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Re: New PEP draft available as ID!

From: Hallam-Baker <hallam@ai.mit.edu>
Date: Wed, 30 Apr 1997 18:46:18 -0400 (EDT)
Message-Id: <199704302246.SAA09736@muesli.ai.mit.edu>
To: Yaron Goland <yarong@microsoft.com>
Cc: frystyk@w3.org, http-wg@cuckoo.hpl.hp.com
X-Mailing-List: <http-wg@cuckoo.hpl.hp.com> archive/latest/3180
> I realize that PEP is a lot more powerful than a simple "check the
> switch" solution but in all the real world scenarios I am looking at,
> such as deploying DAV, I don't seem to need anything more than the
> attribute. Has someone else had a different experience?

While I agree with the particular points I don't agree with the conclusion.

I believe that the problems with PEP could be solved by abandoning the
idea of sending meta-protocol information along with the connection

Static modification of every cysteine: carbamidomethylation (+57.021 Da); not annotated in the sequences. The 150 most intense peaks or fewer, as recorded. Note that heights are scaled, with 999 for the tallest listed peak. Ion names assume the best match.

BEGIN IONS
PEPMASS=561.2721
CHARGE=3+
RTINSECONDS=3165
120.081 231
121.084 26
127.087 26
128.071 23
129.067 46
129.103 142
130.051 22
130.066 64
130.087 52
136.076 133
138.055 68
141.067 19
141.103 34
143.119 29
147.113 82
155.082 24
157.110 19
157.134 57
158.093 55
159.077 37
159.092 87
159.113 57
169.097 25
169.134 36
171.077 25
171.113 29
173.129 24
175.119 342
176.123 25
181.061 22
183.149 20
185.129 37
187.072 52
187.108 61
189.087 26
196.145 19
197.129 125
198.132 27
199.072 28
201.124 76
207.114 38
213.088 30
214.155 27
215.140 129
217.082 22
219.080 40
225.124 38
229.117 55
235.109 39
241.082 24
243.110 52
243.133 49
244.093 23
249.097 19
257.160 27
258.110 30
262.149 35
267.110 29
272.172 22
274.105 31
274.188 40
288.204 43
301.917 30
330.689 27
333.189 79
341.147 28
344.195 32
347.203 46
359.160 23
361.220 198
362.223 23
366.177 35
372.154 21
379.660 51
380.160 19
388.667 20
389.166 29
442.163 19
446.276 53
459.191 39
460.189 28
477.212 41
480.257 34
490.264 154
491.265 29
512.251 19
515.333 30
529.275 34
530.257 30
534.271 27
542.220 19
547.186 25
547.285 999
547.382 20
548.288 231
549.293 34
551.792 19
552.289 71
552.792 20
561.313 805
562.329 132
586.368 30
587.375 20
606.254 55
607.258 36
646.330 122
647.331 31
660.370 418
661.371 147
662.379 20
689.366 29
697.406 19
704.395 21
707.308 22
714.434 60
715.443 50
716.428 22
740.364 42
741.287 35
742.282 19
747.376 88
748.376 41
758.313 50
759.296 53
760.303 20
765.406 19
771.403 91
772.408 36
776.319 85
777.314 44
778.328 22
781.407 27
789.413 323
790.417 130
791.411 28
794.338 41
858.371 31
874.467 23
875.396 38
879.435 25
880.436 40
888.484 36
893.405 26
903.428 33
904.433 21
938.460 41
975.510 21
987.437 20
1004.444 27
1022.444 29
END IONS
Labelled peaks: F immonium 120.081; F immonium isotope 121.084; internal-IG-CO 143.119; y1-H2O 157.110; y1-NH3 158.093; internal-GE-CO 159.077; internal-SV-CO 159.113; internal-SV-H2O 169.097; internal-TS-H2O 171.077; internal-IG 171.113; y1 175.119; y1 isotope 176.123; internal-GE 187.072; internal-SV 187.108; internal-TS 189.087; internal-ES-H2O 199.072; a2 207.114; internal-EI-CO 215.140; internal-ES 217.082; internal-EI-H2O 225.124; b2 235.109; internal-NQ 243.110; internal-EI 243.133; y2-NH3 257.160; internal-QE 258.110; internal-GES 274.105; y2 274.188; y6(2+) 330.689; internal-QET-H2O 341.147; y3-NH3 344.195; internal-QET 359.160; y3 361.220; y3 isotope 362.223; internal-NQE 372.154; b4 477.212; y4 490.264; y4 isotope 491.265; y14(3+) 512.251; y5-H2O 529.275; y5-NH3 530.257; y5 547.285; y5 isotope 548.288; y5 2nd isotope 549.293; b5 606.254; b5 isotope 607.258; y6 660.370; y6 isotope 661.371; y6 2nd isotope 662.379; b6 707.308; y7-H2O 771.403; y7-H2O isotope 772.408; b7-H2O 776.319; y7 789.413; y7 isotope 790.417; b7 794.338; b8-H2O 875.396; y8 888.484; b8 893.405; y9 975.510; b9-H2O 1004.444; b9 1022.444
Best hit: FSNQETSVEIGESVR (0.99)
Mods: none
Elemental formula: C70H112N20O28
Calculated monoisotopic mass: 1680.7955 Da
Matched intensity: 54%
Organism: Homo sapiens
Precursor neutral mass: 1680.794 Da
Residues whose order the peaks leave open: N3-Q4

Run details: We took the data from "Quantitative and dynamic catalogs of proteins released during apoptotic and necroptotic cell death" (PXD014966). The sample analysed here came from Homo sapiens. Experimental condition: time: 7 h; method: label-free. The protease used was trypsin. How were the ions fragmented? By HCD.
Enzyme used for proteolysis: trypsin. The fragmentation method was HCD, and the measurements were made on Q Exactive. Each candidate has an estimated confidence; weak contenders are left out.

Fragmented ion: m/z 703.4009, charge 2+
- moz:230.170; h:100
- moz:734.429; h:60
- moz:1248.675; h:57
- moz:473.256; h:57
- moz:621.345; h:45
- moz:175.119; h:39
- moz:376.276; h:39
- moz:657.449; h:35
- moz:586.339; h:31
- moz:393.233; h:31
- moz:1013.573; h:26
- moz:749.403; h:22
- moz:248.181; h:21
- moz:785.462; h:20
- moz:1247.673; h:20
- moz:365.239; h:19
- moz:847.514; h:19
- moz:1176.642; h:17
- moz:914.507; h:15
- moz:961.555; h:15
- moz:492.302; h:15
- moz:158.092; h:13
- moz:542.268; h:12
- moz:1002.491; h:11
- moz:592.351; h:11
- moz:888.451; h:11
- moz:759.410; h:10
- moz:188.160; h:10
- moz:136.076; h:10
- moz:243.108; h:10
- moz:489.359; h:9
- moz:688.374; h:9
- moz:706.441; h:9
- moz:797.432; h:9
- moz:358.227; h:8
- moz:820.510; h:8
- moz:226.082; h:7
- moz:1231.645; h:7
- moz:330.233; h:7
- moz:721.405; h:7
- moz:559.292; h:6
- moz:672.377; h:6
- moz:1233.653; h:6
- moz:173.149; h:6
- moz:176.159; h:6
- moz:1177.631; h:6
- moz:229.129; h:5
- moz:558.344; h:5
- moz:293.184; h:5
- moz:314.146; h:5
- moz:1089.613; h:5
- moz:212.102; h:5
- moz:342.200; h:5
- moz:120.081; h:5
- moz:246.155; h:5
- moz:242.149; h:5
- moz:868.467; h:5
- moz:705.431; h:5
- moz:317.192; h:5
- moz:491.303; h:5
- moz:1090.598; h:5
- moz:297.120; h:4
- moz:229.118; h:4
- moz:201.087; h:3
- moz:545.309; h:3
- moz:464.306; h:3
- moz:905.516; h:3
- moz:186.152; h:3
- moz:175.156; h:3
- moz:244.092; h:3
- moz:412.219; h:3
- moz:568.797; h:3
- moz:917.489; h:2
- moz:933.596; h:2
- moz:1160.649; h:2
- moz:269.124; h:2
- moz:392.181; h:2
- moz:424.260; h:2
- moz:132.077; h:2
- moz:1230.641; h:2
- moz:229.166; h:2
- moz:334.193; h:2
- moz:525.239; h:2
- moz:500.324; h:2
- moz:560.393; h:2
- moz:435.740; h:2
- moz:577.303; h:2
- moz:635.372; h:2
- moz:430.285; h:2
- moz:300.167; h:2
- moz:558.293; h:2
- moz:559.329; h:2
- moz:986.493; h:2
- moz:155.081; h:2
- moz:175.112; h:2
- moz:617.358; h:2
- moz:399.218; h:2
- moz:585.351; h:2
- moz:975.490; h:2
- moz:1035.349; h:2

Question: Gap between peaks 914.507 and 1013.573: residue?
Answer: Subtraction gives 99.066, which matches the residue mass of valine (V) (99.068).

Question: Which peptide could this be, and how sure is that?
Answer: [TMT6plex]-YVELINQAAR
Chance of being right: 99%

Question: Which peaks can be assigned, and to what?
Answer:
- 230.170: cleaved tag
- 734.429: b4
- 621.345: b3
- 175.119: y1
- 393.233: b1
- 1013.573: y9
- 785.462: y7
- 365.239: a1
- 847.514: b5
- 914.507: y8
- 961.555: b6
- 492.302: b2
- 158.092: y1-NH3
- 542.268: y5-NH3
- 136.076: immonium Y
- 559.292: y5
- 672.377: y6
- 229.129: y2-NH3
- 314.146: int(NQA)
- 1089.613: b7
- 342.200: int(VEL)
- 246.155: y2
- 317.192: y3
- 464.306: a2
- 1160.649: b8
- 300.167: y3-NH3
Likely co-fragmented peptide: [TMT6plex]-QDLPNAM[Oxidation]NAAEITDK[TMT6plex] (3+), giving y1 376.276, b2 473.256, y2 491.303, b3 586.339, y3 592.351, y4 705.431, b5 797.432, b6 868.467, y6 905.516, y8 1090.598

Instead of doing this I would like to see a single tag to define the
semantics of any x-tended headers and how proxies should deal with them.
The tag would be of the form :-

PEP-Extension: <version> <url>

Where version is the version of the PEP specification format and uri is
the location (yes it is a location in this case) where the specification
can be downloaded from.

I understand that there are occasions in which this will not work such 
as intranets not connected to the Internet and intergalactic spacecraft.
I think that attempting to address these corner cases by sending a
couple of hundred bytes of verbiage along with every message is a bit 
broken and unlikely to fly in any case.

PEP only specifies the grammar of the protocol, not the semantics. It
can only solve the problem of proxies and other intermediaries that need
to know something about the tags being passed.

I think the problem of extending the protocols has mainly been that until 
recently there have not been clients that are extendable. NCSA Mosaic
has been a long time withering on the vine. I think that the new generation
of clients may solve many of the percieved problems.

Received on Wednesday, 30 April 1997 15:47:46 UTC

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